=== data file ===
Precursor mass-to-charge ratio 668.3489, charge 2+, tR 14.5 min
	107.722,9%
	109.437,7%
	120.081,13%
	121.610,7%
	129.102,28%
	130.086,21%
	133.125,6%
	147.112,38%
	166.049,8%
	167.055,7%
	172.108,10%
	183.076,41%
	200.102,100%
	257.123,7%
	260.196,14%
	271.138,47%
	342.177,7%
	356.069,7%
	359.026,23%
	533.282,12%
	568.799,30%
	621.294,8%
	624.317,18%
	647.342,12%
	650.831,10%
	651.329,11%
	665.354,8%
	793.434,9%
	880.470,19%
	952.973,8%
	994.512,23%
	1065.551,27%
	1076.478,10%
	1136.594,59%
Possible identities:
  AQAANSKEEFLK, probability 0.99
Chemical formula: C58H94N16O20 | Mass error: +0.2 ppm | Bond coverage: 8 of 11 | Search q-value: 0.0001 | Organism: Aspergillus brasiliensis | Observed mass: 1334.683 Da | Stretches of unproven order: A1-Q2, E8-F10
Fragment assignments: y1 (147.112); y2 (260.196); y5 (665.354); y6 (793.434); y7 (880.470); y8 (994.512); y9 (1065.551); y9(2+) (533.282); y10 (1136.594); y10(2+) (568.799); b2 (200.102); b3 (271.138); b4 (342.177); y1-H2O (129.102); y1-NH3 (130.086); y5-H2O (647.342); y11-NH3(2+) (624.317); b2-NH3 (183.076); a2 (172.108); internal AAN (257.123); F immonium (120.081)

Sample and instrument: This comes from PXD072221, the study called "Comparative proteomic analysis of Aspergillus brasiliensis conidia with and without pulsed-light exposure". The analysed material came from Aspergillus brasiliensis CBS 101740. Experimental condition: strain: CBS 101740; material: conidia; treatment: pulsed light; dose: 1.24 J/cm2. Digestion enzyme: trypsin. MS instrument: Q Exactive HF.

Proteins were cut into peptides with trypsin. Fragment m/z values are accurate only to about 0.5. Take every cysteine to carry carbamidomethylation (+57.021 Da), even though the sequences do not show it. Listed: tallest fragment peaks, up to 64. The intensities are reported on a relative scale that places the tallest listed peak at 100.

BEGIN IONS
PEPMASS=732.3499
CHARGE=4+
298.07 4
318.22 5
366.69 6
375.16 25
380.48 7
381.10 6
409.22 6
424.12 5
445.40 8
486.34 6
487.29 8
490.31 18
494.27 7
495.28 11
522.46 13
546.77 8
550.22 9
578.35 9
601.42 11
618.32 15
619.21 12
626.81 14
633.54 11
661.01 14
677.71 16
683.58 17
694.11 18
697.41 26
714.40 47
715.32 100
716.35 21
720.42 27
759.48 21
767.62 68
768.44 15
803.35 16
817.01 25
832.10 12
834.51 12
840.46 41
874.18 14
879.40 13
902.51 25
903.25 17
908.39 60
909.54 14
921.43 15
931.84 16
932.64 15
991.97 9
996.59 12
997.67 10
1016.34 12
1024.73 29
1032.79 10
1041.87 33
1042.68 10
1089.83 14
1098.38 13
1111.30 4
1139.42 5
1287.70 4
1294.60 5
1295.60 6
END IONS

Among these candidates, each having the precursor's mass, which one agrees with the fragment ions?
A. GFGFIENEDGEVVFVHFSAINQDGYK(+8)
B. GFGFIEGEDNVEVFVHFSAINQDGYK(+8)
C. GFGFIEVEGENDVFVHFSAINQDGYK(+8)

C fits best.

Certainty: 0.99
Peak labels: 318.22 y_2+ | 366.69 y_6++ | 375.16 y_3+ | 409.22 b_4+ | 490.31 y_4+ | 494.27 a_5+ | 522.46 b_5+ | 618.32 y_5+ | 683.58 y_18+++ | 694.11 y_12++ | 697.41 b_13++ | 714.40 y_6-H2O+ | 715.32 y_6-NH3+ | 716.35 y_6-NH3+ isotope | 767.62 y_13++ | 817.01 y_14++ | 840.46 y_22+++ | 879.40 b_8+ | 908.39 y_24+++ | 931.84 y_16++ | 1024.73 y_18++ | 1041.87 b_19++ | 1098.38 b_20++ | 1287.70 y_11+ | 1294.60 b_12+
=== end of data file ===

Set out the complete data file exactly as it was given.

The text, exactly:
Precursor mass-to-charge ratio 668.3489, charge 2+, tR 14.5 min
	107.722,9%
	109.437,7%
	120.081,13%
	121.610,7%
	129.102,28%
	130.086,21%
	133.125,6%
	147.112,38%
	166.049,8%
	167.055,7%
	172.108,10%
	183.076,41%
	200.102,100%
	257.123,7%
	260.196,14%
	271.138,47%
	342.177,7%
	356.069,7%
	359.026,23%
	533.282,12%
	568.799,30%
	621.294,8%
	624.317,18%
	647.342,12%
	650.831,10%
	651.329,11%
	665.354,8%
	793.434,9%
	880.470,19%
	952.973,8%
	994.512,23%
	1065.551,27%
	1076.478,10%
	1136.594,59%
Possible identities:
  AQAANSKEEFLK, probability 0.99
Chemical formula: C58H94N16O20 | Mass error: +0.2 ppm | Bond coverage: 8 of 11 | Search q-value: 0.0001 | Organism: Aspergillus brasiliensis | Observed mass: 1334.683 Da | Stretches of unproven order: A1-Q2, E8-F10
Fragment assignments: y1 (147.112); y2 (260.196); y5 (665.354); y6 (793.434); y7 (880.470); y8 (994.512); y9 (1065.551); y9(2+) (533.282); y10 (1136.594); y10(2+) (568.799); b2 (200.102); b3 (271.138); b4 (342.177); y1-H2O (129.102); y1-NH3 (130.086); y5-H2O (647.342); y11-NH3(2+) (624.317); b2-NH3 (183.076); a2 (172.108); internal AAN (257.123); F immonium (120.081)

Sample and instrument: This comes from PXD072221, the study called "Comparative proteomic analysis of Aspergillus brasiliensis conidia with and without pulsed-light exposure". The analysed material came from Aspergillus brasiliensis CBS 101740. Experimental condition: strain: CBS 101740; material: conidia; treatment: pulsed light; dose: 1.24 J/cm2. Digestion enzyme: trypsin. MS instrument: Q Exactive HF.

Proteins were cut into peptides with trypsin. Fragment m/z values are accurate only to about 0.5. Take every cysteine to carry carbamidomethylation (+57.021 Da), even though the sequences do not show it. Listed: tallest fragment peaks, up to 64. The intensities are reported on a relative scale that places the tallest listed peak at 100.

BEGIN IONS
PEPMASS=732.3499
CHARGE=4+
298.07 4
318.22 5
366.69 6
375.16 25
380.48 7
381.10 6
409.22 6
424.12 5
445.40 8
486.34 6
487.29 8
490.31 18
494.27 7
495.28 11
522.46 13
546.77 8
550.22 9
578.35 9
601.42 11
618.32 15
619.21 12
626.81 14
633.54 11
661.01 14
677.71 16
683.58 17
694.11 18
697.41 26
714.40 47
715.32 100
716.35 21
720.42 27
759.48 21
767.62 68
768.44 15
803.35 16
817.01 25
832.10 12
834.51 12
840.46 41
874.18 14
879.40 13
902.51 25
903.25 17
908.39 60
909.54 14
921.43 15
931.84 16
932.64 15
991.97 9
996.59 12
997.67 10
1016.34 12
1024.73 29
1032.79 10
1041.87 33
1042.68 10
1089.83 14
1098.38 13
1111.30 4
1139.42 5
1287.70 4
1294.60 5
1295.60 6
END IONS

Among these candidates, each having the precursor's mass, which one agrees with the fragment ions?
A. GFGFIENEDGEVVFVHFSAINQDGYK(+8)
B. GFGFIEGEDNVEVFVHFSAINQDGYK(+8)
C. GFGFIEVEGENDVFVHFSAINQDGYK(+8)

C fits best.

Certainty: 0.99
Peak labels: 318.22 y_2+ | 366.69 y_6++ | 375.16 y_3+ | 409.22 b_4+ | 490.31 y_4+ | 494.27 a_5+ | 522.46 b_5+ | 618.32 y_5+ | 683.58 y_18+++ | 694.11 y_12++ | 697.41 b_13++ | 714.40 y_6-H2O+ | 715.32 y_6-NH3+ | 716.35 y_6-NH3+ isotope | 767.62 y_13++ | 817.01 y_14++ | 840.46 y_22+++ | 879.40 b_8+ | 908.39 y_24+++ | 931.84 y_16++ | 1024.73 y_18++ | 1041.87 b_19++ | 1098.38 b_20++ | 1287.70 y_11+ | 1294.60 b_12+